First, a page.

The late Mr. Frederick U. Sartoris and Mrs. Sartoris had five children, of whom Lady Robinson was one. There were two sons, both of whom are now deceased. The eldest son, Mr. Frederick Maitland Sartoris, died in 1883, and upon his death his brother, Mr. Herbert Sartoris, of The Cottage, Weekley, became the heir to the estate. Mr. Herbert Sartoris died a few years ago at Ostend, Belgium, where he had been staying for the benefit of his health. The two surviving daughters are Mrs. Craven and Miss Evelyn Sartoris.

Mr. A. Hugh Sartoris, J.P., who recently refused to accept the captaincy of the Northamptonshire County Cricket team, is the son of the late Mr. Herbert Sartoris, J.P.

Lady Robinson’s death plunges a large number of county families into mourning.

The Robinson Baronetcy

The Robinson Baronetcy was created in 1660. The first Baronet, Sir John Robinson, was a nephew of Archbishop Land, and was Lord Mayor of London. He was Lieutenant of the Tower and did much in promoting the return of Charles II. The Robinsons have long been associated with Northamptonshire, the fifth and sixth baronets each sat as M.P. for Northampton.

The late Sir Frederick Laud Robinson died while on a visit to his friend, the Rev. W. R. Finch Hatton, of Weldon Rectory, in February, 1893. Sir Frederick was the youngest and only surviving son of the late Rev. Sir George Stamp Robinson, Bart., of Cranford, Hon. Canon of Peterborough, who diedin 1873, by Emma daughter of the late Robert Willis Blencoe, of Hayes Middlesex. He was born in 1843, and succeeded his brother, Sir John Blencoe Robinson in 1877. He married Miss Madeline Caroline Sartoris in 1870, having been ordained deacon the year before his marriage. On his ordination he became curate of Cropredy, Oxon. And in the year of his marriage he settled down at Cranford and became Rector of the parish, being himself the patron of the living.

The Deceased Lady’s Father

The late Mr. Frederick U. Sartoris, J.P., purchased Rushden Hall on his marriage. The deceased gentleman was a manager and one of the founders of the National Schools at Rushden, having given the ground upon which they stand and a handsome donation towards their erection. He was a prominent member of the Oakley Hunt. In 1857 Mr. Sartoris was appointed High Sheriff for the county. He was elected churchwarden in the year 1857, and at the time of his death he was the people’s warden at the Rushden Parish Church. He sat on the Church Restoration Committee, and headed the subscription list with a large donation. Four almshouses for aged parishioners were erected by him in memory of his eldest son. Mr. Frederick Maitland Sartoris, second Secretary of her Majesty’s Embassy at Constantinople, who died on January 5th 1883, aged 38 years, and was buried in the English cemetery at Sentara. The late Mr. F. U. Sartoris married Mary Ann, daughter of the Rev. Joseph Pratt, of Paston, Peterborough.

Impressive Funeral

The funeral took place on Wednesday, the body being removed in the morning from Rushden Hall to Cranford St. Andrew’s for interment. The body was encased in a black shell, made by Messrs. Clark and Sanders, of Rushden, under the superintendence of Mr. F. James, the House-carpenter. The coffin was of unpolished oak with brass fittings, the breastplate bearing the inscription:-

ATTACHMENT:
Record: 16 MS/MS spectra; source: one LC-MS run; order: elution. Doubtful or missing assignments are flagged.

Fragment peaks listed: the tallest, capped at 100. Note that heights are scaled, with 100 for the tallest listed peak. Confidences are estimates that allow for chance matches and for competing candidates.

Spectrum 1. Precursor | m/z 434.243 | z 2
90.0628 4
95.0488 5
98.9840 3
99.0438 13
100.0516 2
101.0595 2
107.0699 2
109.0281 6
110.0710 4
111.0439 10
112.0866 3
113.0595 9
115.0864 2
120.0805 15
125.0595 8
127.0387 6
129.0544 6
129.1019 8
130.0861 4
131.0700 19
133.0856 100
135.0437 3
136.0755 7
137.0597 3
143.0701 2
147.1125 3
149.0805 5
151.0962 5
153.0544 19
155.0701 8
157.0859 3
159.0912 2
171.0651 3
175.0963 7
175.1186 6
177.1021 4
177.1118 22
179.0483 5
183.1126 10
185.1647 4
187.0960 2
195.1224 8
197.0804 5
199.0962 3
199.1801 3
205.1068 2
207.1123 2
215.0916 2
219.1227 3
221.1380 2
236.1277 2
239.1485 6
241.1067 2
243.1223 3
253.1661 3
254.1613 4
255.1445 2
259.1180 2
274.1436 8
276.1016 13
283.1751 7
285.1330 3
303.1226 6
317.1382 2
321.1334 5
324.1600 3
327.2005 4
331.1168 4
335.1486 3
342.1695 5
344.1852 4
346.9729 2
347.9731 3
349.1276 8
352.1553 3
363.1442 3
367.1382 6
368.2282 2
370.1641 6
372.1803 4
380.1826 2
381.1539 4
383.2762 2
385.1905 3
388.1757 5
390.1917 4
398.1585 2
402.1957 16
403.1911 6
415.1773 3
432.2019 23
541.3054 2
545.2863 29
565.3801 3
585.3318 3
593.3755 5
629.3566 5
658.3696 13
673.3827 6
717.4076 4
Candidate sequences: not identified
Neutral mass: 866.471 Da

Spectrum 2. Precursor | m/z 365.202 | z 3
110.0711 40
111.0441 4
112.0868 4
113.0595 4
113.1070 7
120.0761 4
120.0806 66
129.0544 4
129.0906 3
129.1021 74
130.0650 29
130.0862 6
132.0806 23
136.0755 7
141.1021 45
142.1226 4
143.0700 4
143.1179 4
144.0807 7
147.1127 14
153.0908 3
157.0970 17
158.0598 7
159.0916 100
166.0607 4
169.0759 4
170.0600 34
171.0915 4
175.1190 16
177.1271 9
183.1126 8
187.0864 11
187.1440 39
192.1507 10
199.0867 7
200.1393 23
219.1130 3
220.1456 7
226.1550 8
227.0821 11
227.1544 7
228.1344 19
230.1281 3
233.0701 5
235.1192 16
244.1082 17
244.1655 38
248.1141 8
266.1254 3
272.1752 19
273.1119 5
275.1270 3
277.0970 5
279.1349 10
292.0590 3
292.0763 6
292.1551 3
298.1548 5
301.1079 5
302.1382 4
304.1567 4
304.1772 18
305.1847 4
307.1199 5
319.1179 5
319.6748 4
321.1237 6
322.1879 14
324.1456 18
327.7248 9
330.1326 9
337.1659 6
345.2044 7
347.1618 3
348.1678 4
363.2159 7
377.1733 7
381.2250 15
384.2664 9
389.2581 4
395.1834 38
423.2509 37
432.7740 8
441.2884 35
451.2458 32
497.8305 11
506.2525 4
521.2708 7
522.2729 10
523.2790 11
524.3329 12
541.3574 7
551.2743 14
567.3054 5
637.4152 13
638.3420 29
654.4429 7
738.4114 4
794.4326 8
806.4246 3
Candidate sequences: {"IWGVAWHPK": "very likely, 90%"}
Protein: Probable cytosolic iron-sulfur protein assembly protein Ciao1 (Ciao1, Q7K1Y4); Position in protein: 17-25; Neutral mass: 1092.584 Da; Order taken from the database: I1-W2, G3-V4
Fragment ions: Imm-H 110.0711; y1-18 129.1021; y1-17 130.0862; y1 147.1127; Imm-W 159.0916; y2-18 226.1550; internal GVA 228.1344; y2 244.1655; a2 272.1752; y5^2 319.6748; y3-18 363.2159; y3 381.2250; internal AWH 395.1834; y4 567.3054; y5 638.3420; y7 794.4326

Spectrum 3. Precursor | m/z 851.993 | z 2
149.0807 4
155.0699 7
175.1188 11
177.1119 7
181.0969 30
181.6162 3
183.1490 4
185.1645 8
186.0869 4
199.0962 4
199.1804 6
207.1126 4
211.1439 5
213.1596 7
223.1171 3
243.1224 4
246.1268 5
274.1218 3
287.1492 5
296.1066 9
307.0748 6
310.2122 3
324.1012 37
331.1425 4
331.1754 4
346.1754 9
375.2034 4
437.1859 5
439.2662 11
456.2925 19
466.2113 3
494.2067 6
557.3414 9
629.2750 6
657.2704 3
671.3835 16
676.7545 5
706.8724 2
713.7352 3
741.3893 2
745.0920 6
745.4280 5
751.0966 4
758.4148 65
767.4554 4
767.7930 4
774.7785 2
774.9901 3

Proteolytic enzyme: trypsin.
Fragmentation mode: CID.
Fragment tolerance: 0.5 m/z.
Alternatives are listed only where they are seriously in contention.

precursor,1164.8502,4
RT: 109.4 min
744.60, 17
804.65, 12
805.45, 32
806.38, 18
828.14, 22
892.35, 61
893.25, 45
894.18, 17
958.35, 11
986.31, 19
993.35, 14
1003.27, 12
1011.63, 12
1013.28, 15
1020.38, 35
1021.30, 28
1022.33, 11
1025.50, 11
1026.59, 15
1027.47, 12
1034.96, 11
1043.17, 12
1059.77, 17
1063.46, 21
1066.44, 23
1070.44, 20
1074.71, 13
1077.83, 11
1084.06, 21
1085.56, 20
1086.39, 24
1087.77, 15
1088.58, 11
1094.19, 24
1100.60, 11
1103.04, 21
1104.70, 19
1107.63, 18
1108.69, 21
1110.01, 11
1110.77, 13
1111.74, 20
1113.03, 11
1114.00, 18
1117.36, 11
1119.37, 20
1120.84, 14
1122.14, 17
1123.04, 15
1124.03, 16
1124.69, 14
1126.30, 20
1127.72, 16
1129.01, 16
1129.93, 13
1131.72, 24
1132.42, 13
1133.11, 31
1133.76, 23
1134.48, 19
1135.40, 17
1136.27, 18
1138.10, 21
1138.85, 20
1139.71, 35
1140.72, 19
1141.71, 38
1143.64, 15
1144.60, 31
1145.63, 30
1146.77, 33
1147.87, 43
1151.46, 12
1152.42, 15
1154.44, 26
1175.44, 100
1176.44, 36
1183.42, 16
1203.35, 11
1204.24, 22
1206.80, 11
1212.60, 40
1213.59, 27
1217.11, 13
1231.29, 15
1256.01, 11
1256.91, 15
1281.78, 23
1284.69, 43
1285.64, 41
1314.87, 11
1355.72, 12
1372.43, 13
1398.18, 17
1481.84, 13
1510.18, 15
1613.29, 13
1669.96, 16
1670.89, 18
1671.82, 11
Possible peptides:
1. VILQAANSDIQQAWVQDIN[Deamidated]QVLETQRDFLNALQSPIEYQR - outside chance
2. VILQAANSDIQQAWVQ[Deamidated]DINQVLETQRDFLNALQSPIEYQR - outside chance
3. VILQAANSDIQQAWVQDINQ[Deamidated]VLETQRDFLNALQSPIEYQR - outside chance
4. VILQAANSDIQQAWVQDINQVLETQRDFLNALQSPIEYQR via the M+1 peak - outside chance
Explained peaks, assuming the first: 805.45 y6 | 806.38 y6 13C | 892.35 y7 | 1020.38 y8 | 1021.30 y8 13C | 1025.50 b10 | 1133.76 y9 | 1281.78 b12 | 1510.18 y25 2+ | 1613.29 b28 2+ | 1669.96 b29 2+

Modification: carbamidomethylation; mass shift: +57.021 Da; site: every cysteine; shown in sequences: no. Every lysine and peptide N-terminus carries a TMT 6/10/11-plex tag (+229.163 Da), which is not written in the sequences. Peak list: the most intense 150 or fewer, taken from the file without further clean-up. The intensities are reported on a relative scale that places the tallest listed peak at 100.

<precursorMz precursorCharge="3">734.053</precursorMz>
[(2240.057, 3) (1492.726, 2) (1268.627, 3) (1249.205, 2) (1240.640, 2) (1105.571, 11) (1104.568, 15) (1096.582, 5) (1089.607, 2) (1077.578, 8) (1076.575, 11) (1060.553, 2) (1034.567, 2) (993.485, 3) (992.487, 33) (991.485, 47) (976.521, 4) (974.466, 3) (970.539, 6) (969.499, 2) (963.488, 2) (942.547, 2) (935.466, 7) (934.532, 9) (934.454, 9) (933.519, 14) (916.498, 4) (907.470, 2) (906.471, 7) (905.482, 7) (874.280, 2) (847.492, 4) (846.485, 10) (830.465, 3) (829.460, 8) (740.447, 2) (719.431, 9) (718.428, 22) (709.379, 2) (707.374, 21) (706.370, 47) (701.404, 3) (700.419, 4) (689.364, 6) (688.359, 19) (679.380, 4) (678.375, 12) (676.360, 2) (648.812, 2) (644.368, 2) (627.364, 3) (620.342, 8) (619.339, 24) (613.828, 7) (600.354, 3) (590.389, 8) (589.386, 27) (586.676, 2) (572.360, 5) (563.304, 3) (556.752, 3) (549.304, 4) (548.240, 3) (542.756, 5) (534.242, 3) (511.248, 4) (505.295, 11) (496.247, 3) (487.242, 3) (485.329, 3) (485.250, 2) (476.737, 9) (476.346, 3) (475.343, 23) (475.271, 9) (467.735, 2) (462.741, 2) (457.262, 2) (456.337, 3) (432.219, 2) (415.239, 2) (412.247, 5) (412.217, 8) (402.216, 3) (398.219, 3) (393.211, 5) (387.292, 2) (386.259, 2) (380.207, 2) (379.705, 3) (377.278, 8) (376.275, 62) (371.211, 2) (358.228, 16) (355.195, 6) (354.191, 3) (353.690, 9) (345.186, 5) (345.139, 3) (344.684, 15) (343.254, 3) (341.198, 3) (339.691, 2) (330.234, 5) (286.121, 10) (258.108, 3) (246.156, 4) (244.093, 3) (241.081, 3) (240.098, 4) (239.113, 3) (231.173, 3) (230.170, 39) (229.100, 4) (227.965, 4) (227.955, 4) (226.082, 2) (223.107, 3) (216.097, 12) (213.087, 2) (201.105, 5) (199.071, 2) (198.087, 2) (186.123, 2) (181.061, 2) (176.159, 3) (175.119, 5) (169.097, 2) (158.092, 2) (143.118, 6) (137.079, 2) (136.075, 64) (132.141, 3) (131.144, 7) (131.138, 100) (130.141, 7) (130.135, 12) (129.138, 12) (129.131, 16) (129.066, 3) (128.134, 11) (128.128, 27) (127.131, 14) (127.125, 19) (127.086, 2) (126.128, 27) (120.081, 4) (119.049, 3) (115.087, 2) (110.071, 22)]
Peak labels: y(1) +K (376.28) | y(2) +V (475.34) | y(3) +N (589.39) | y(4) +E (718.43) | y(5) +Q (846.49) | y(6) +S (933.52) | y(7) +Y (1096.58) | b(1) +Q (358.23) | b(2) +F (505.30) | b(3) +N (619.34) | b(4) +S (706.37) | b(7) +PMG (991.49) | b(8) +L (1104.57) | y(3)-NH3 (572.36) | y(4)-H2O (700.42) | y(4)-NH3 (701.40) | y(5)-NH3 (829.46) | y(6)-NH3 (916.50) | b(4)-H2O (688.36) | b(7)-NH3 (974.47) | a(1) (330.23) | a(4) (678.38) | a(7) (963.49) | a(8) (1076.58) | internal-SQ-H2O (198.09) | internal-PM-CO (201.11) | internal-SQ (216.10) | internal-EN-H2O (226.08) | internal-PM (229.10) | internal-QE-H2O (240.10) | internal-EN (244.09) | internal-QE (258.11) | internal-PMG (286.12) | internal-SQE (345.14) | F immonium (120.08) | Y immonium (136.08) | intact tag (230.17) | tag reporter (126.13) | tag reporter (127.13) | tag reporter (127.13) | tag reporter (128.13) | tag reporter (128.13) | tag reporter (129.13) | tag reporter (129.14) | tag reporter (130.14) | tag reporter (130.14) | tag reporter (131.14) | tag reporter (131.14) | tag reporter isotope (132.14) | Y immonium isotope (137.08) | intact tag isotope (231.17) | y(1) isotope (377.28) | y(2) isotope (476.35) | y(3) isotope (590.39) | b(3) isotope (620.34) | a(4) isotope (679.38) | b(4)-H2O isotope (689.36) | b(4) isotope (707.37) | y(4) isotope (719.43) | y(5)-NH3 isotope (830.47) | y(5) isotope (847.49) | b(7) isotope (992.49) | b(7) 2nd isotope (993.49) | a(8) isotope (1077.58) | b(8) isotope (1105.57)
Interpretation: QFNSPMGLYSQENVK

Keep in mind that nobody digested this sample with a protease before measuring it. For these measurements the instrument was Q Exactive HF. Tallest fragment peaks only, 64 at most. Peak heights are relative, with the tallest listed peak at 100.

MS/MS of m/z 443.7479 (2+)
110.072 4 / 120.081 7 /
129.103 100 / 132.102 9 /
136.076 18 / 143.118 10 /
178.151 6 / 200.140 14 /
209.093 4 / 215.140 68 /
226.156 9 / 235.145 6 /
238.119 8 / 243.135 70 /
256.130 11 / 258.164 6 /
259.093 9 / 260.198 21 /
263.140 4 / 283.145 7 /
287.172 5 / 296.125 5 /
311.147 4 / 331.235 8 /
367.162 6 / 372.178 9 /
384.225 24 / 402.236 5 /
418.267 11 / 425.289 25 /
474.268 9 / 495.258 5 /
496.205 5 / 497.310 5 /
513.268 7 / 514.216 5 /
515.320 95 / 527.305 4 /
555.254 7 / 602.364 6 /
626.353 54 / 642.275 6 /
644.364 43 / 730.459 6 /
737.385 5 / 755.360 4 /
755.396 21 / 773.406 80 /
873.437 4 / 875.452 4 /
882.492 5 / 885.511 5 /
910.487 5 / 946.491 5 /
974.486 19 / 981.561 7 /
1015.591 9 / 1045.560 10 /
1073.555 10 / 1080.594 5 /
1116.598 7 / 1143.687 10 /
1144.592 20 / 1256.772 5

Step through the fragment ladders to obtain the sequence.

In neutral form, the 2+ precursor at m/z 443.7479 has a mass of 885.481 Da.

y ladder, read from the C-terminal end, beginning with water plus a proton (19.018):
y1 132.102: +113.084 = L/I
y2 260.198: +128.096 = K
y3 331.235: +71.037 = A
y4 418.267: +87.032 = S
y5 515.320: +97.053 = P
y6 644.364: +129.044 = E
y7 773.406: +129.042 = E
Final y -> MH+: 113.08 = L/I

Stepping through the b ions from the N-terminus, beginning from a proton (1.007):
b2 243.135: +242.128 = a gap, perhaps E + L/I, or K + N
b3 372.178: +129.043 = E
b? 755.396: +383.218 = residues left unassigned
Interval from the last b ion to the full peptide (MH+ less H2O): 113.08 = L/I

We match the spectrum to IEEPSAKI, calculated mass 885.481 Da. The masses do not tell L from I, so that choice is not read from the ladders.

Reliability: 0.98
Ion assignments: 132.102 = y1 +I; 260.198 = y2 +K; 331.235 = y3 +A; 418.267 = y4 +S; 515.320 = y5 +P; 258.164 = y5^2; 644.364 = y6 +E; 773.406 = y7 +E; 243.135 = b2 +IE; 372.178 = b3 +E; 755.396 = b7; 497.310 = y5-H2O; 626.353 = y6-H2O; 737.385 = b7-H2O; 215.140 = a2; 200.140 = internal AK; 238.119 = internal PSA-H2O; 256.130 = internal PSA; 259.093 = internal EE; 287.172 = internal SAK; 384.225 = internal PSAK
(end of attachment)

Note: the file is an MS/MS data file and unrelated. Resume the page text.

Died 21st Feb., 1909,
Aged 61 years.

As the coffin left Rushden Hall it was covered with beautiful wreaths. The hearse in which the coffin was placed was followed by a mourning coach in which were seated Sir Frederick Robinson (son of the deceased lady) and Mr. A. Hugh Sartoris J.P. (nephew). The hearse and mourning coach proceeded slowly along High-street and on to Higham Ferrers, thence to Cranford, reaching there about noon. The Rector of Cranford (Rev. R. C. Thursfield), on the arrival of the corpse, read the opening sentences of the Service for the Burial of the Dead.

A large congregation assembled at 2.45 to take part in the last rites. The Rector was joined by the Rev. A. S. Lindsay, of Leicester (a former Rector), who read the lesson. The choir sang the hymn “Thine for ever, God of Love,” and as the coffin was borne from the church by servants on the estate, the organist played “O rest in the Lord.” The Rector read the committal portion of the service, and after the Benediction, the choir sang “God who madest earth and heaven.”

The grave, which adjoins that of the late Sir Frederick Laud Robinson, was lined with moss, and at the head and feet respectively were a crown and a cross worked in snowdrops. On one side of the grave the figures 1848 – 1909, signalising the deceased lady’s year of birth and death, were worked out with aconites.

The chief mourners were:- Sir Frederick Robinson, Bart. (son), Mrs. L. R. Bagnall (daughter), Mrs. C. B. W. Brook, Geddington (daughter), Mrs. C. E. Bagnall (daughter), Miss Evelyn Sartoris, Rushden and Mrs. Craven, Brighton (sisters), Mr. A. H. Sartoris (nephew), Mrs. H. Sartoris, Weekley (sister-in-law), Mrs. G. E. Ripley, Cottingham (niece), Colonel G. E. Ripley, Major C. E. Bagnall and Mr. L. R. Bagnall (sons-in-law), and Lionel Sartoris.

Wreaths had been sent, amongst others, by the following:- Her children; Mrs. Sartoris (Rushden); Mr. A. H. Sartoris; Joan and Rex Bagnell and Dickie, Geoff and Rosemary Brook (grandchildren); Colonel and Mrs. Ripley (Cottingham); Mr. and Mrs. L. Sartoris (London); Mrs. Craven (Hove); Misses. Bagnall (Ombersley, Droitwich); Lord and Lady St. John (Melchbourne); Mrs. Fellows and Mrs. Hetap; Mrs. Herbert Sartoris (Weekley); Mary, Lady de Capell Brooke (Woodford); Sir Charles and Lady Gunning (Benefield); Mr. and Mrs. J. P. Robinson (Cheltenham); Major C. E. Bagnall and the Misses Bagnall; Miss Thyra Craven: Winifred Lady Robinson; Mrs. Edith Craven: Mr. and Mrs. E. C. Browning, Miss Mary Browning, and Miss Rosa Browning (Rushden House);the indoor and outdoor servants at Cranford and Rushden Hall.